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Campervan holidays with dogs: our top tips

Campervan holiday with dogs

It’s hard to know what to do with your dog when you go on holiday. Do you feel guilty leaving them at kennels? Is paying for a pet sitter out of the question? Or can you not bear the thought of being without them?

With many hotels and holiday-lets having a strict no-dog policy, a campervan trip is the perfect solution for a holiday with your beloved best friend. And you’ll be spoilt for choice with Campsited’s huge range of dog-friendly campsites. Not only will you save money by taking them with you, you’ll make your trip even more memorable. Your dog will love the new smells, sights and experiences of an open-air holiday, not to mention the quality time spent with their best friend. And having them there will encourage you to get outside and get exploring.

Travelling with dogs doesn’t have to be stressful. With our survival guide, you’ll know exactly what to bring and how to keep your hound safe and sound while on the road.

So without further ado, here is everything you need to know to go on a campervan holiday with your furry friend.

Pet passports

First thing’s first, if you are travelling abroad, your furry friend will need some documentation.

This usually comes in the form of a pet passport or animal health certificate – depending on where you are coming from or heading to. But there are  a number of other requirements when travelling abroad with a dog. Notably, most EU countries require a microchip and some also require tapeworm treatment.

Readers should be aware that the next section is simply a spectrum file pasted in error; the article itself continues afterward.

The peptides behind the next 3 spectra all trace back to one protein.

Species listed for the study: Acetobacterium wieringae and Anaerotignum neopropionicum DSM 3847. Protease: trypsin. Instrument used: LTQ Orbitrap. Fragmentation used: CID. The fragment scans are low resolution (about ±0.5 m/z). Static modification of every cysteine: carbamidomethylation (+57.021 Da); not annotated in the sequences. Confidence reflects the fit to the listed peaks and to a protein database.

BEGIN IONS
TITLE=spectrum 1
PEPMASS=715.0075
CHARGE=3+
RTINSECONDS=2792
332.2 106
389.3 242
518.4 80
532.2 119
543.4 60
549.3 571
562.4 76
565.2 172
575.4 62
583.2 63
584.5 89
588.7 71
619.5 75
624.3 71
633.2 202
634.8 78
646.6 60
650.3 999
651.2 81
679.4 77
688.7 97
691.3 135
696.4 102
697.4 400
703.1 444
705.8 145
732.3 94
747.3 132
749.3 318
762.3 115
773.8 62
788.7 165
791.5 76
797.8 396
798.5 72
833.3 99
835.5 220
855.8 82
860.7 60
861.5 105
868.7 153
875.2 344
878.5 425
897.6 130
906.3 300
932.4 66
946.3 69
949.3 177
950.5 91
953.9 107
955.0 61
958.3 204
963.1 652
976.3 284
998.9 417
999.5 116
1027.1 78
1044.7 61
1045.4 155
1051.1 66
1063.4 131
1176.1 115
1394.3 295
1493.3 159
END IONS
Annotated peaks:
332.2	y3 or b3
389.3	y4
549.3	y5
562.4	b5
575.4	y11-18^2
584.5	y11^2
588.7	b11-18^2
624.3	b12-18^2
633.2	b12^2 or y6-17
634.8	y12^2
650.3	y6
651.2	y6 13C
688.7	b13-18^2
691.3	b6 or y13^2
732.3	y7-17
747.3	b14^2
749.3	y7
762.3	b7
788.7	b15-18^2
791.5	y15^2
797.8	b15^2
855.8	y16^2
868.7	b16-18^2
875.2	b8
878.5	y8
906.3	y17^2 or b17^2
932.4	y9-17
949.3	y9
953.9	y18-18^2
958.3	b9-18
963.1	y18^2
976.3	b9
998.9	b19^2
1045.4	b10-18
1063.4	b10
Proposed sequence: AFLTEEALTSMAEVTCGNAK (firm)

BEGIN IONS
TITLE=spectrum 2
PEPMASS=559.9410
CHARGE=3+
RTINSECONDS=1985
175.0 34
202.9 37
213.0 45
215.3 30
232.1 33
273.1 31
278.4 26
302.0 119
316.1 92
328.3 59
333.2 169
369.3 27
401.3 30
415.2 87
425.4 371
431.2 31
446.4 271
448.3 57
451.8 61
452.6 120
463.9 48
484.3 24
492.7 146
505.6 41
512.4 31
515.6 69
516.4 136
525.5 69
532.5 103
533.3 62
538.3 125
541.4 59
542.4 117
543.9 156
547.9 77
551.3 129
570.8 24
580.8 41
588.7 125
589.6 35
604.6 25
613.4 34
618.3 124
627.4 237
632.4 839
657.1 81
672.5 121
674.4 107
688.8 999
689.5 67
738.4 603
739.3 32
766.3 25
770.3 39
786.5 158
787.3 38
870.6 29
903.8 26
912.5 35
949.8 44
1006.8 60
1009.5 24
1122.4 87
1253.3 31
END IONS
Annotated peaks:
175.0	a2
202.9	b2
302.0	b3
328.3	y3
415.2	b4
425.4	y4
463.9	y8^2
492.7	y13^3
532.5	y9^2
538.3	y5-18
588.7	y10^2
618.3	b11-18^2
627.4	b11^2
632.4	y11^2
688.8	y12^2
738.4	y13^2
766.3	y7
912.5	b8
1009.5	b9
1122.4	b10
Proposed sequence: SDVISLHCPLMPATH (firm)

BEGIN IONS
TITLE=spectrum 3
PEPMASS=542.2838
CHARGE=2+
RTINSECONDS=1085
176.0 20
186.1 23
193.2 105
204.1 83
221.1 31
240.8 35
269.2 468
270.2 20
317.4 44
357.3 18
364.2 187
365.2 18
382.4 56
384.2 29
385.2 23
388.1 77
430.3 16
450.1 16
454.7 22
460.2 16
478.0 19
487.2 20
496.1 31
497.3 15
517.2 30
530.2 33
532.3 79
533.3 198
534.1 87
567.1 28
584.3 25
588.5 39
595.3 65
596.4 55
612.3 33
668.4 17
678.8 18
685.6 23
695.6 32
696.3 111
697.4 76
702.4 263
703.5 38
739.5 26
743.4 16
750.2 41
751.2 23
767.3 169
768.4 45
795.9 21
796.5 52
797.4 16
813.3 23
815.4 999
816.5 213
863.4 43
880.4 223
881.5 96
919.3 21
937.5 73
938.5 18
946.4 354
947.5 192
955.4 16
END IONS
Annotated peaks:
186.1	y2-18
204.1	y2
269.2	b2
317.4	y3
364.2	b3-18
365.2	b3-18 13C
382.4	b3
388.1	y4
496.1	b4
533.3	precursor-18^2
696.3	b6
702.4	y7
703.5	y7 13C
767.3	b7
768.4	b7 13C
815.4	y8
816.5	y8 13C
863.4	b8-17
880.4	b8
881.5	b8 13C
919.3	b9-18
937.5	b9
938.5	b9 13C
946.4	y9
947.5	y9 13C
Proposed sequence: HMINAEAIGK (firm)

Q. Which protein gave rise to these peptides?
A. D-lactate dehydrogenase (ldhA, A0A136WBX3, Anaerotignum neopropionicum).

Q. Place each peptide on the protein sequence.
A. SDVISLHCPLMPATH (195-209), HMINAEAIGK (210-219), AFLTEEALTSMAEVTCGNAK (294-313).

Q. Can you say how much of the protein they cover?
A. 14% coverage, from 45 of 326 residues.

Make sure you check the rules of the country you are heading to well ahead of time, to avoid any stress. Generally there will be an official government information source; and your vet’s office may also be a good source of information.

Dog safety tips for campervans

Keeping dogs safe while driving

Dog traveling in a car

Whether you’re driving in the UK or the EU, keeping your dog safe while on the move is vital.

According to Rule 57 of The Highway Code, you must “make sure dogs or other animals are suitably restrained so they cannot distract you while you are driving or injure you, or themselves, if you stop quickly.

This can best be achieved with a seat belt harness, pet carrier, van dog cage or dog guard.

Other EU countries have variations of this rule, but the main message is that it’s always best to be on the safe side by keeping your dog restrained while driving.

Keeping dogs cool in hot weather